These defined benchmarks support more than just peer comparisons. They’re recommended guidance. They directly inform cybersecurity business decisions and investments because each supports direct investment to deliver a protection level.
Imagine a future where you can do peer comparisons for cybersecurity outcomes like time to close incidents, speed to patch systems, third party risk, endpoint protection, phishing scores, cloud security configuration drift, and zero-trust implementation.
Combining this data with maturity and spending benchmarks gives you absolute control over your cybersecurity investments and reporting for all your key stakeholders.
They will inform organizations on priorities and investments in all situations:
- No security program: where to get started
- Poor maturity: where to invest next
- Good maturity: fine tuning outcomes in a business context
The Elephants in the Room
Q. Do I have to be a Gartner client to participate?
A. Our current plan is to have a public version of the foundational survey. We will deliver a basic benchmark to everyone who participates.
Clients will get an expanded survey, expanded benchmark and custom data cuts.
Q. I’m not gathering the metrics you defined, can I participate?
A. The price of playing is that you need to gather the information as we define it. Best estimates are OK in the early implementations, because many organizations will not be instrumented to gather this data easily.
The benchmark will evolve over time with sharper definitions, the addition of new metrics and the retiring of lower value ones.
Q. Why should I invest to gather data the way Gartner defines it?
A. While you may need to invest some resources to collect the information, these metrics are also guidance.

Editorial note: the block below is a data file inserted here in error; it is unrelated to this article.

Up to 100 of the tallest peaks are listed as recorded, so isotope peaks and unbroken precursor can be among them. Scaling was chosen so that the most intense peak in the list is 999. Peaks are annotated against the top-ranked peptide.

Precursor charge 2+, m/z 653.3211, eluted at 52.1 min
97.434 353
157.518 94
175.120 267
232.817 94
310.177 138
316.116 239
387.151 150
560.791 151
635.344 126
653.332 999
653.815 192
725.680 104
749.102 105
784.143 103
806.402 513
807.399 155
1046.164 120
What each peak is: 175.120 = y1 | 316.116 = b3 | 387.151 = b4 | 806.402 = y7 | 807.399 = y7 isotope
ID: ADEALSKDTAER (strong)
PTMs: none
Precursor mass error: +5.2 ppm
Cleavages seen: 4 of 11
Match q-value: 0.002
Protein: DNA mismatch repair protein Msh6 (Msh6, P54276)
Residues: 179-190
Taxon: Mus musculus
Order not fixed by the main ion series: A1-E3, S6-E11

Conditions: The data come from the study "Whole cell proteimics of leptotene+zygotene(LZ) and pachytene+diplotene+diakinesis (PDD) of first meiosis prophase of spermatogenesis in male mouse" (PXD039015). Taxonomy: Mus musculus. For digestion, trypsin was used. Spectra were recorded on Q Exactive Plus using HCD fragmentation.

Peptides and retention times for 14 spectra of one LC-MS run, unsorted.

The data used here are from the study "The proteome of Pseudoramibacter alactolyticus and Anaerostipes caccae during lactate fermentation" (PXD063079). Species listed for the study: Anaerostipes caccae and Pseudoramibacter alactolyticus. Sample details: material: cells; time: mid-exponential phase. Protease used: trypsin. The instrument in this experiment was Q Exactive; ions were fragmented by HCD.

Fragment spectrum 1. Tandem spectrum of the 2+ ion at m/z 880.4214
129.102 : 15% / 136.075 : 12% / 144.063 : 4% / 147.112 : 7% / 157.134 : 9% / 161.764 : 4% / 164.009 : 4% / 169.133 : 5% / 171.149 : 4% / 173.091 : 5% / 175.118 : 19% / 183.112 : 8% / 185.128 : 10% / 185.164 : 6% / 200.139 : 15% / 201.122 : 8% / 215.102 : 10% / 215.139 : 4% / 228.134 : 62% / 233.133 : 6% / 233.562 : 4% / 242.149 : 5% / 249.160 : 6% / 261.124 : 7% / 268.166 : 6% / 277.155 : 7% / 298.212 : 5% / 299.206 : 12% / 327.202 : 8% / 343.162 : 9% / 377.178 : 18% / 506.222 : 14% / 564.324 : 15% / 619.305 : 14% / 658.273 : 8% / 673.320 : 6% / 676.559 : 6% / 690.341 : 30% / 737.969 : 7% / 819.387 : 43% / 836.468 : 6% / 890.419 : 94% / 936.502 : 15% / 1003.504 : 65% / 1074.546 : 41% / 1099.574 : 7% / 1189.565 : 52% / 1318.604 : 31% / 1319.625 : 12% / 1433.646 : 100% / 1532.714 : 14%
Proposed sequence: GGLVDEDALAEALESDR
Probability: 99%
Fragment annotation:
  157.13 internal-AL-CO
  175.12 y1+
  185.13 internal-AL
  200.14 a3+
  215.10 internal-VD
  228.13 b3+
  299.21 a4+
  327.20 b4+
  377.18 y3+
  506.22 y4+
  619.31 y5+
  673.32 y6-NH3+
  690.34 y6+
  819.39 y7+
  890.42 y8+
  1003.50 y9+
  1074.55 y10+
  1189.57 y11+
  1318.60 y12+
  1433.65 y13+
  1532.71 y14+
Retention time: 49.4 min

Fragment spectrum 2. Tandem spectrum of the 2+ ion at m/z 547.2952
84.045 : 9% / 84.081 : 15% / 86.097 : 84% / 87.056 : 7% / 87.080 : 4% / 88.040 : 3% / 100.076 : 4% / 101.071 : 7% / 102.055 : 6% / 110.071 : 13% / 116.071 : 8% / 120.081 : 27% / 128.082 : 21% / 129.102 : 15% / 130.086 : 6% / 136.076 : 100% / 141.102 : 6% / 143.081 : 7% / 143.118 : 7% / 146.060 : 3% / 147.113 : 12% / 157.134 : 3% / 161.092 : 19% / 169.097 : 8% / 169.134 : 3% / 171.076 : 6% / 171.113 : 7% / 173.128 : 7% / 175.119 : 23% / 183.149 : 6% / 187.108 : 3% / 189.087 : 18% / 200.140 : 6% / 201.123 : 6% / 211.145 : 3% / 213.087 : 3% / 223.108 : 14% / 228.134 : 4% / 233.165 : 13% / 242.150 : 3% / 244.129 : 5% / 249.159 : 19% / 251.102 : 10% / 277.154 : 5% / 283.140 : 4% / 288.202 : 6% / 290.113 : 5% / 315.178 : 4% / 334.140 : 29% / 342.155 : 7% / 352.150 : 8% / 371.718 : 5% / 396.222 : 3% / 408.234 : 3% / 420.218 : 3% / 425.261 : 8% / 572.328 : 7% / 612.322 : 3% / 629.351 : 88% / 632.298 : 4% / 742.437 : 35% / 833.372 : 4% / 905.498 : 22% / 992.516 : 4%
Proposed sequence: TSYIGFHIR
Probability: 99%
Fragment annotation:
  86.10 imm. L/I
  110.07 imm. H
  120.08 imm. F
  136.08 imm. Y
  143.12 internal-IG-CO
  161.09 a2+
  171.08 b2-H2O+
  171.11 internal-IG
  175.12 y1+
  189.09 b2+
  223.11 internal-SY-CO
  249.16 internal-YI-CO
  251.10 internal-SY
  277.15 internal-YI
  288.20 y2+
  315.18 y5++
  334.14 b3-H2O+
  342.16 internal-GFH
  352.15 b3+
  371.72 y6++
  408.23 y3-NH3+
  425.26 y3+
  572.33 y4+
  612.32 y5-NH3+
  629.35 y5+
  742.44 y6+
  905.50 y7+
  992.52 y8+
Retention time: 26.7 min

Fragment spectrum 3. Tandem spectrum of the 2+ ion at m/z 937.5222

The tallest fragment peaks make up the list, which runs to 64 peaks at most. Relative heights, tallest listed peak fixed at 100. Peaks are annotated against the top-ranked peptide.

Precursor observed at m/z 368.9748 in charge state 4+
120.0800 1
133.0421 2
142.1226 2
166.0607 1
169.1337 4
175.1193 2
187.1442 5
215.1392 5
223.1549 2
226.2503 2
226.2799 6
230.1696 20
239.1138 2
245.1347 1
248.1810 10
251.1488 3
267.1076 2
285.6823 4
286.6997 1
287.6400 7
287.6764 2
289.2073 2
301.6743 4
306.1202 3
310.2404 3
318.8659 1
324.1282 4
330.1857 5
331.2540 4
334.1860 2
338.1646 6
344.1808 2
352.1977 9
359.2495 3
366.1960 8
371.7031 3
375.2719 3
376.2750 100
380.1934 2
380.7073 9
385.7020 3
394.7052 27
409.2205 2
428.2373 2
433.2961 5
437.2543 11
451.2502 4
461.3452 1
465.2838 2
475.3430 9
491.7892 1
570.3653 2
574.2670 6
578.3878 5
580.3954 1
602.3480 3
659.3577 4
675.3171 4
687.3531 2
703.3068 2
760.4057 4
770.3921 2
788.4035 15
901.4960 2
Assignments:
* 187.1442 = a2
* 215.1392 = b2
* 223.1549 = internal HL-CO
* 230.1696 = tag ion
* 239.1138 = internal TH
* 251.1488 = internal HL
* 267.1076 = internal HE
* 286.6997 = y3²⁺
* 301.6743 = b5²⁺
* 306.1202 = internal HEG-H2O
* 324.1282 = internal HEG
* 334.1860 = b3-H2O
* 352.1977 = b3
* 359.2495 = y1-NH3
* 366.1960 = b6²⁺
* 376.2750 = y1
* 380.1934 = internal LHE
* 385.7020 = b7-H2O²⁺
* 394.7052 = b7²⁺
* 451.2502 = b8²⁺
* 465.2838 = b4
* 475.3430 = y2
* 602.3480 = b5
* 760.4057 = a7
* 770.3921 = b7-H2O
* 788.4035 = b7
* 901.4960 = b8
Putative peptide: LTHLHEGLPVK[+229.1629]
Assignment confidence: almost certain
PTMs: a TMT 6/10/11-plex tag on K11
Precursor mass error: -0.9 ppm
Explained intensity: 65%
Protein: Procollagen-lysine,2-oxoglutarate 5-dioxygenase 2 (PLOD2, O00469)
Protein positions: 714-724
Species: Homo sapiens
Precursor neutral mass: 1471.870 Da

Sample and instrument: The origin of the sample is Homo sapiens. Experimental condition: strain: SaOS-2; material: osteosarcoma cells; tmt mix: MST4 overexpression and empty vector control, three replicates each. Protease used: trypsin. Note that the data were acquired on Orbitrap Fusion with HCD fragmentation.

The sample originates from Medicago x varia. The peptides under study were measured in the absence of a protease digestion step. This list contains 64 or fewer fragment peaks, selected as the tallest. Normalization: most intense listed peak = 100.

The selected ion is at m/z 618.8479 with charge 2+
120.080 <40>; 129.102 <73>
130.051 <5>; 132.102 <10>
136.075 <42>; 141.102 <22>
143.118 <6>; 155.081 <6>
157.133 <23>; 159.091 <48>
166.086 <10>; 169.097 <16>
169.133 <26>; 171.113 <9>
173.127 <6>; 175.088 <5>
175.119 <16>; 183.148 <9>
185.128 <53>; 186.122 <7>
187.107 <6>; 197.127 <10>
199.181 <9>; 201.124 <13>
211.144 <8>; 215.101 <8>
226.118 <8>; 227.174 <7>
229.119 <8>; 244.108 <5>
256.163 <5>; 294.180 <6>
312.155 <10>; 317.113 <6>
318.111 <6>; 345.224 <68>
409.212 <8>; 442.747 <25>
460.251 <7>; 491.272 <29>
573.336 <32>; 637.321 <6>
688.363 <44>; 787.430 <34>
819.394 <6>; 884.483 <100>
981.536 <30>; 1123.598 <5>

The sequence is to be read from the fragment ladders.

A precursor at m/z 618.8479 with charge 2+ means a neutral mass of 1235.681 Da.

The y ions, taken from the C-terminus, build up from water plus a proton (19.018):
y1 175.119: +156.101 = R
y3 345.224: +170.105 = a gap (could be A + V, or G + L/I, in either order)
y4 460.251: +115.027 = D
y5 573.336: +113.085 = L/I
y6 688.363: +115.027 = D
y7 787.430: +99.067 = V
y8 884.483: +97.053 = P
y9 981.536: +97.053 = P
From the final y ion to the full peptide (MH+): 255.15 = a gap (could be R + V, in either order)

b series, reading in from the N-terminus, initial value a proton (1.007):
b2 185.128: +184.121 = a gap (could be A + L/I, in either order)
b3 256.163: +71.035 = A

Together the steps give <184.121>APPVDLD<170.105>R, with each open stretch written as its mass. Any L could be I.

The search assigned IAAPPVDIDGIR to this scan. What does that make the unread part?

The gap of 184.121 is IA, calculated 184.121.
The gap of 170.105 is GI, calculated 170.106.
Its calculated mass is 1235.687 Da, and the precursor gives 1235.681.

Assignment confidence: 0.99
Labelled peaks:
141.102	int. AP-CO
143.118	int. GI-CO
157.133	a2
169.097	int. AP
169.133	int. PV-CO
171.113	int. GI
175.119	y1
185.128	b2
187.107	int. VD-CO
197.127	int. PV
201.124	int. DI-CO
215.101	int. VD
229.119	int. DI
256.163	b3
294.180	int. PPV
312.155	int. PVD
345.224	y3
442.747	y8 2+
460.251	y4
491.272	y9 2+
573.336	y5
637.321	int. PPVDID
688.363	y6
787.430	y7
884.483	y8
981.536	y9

These ARE the metrics you should be reporting to your board, so do it for them, not for this benchmark.
Q. I read this whole blog post and you didn’t give me the list. What gives?
A. There are 5 examples of the 20 in this blog post: What Cybersecurity Metrics Should I Report to My Board? We’re still finalizing the list and the details, but I have a date.
Webinar and Benchmark Release
April 20, 2022, 11:00 AM ET: Webinar Make Cybersecurity a Priority Business Investment addresses this topic and more. This webinar is open to everyone and will be available for replay.
June 10, 2022, 9:00 AM ET: At the Friday morning keynote of our Security and Risk Management Summit in National Harbor, MD I will be releasing the benchmark definitions for our first generation cybersecurity value delivery benchmark and early data gathered from a small number of organizations.
We will also release the survey to all conference participants to fill out their own data and get the earliest version of our official benchmark.
For my blog readers who are not Gartner clients, I will write a blog post with whatever version of the definitions and data we are releasing publicly. I expect a version of the survey to be generally available to gather data and give the respondents a foundation benchmark in return, but the details of that are still being worked out.